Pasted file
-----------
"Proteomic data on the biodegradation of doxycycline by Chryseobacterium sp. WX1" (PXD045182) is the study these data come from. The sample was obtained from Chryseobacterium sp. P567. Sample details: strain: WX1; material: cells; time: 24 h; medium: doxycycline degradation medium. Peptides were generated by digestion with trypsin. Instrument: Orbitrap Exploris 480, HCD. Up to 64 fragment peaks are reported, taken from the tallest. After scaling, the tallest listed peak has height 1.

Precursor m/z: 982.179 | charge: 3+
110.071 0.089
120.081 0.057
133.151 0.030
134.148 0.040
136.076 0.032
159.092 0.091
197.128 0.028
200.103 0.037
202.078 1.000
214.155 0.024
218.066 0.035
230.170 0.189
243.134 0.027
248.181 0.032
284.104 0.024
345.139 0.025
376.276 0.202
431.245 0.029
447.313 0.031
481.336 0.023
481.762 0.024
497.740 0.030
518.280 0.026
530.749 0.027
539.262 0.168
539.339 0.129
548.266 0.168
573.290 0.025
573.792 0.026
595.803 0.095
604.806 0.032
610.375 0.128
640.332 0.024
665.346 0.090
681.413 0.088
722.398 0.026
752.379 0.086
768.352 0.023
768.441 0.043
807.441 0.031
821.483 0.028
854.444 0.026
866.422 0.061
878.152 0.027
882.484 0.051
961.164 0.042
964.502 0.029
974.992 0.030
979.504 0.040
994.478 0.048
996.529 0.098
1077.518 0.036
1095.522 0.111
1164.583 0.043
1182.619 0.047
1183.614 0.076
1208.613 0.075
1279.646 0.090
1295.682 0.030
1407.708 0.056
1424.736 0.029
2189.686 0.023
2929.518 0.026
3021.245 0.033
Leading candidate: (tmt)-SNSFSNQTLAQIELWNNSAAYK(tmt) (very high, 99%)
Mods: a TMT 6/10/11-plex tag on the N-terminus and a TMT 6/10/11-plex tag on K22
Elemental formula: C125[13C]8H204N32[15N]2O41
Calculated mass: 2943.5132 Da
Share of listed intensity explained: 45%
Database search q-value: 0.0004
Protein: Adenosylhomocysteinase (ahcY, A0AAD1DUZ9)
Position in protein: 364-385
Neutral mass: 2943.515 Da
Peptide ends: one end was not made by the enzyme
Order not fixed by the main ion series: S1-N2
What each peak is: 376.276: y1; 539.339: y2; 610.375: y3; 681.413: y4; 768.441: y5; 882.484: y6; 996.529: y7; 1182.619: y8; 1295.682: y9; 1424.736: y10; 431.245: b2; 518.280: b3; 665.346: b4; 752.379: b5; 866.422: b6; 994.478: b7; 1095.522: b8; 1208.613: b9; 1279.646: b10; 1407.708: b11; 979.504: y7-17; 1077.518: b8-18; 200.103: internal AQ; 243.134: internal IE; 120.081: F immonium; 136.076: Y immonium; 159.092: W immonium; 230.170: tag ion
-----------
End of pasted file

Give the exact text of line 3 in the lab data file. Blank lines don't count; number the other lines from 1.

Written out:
110.071 0.089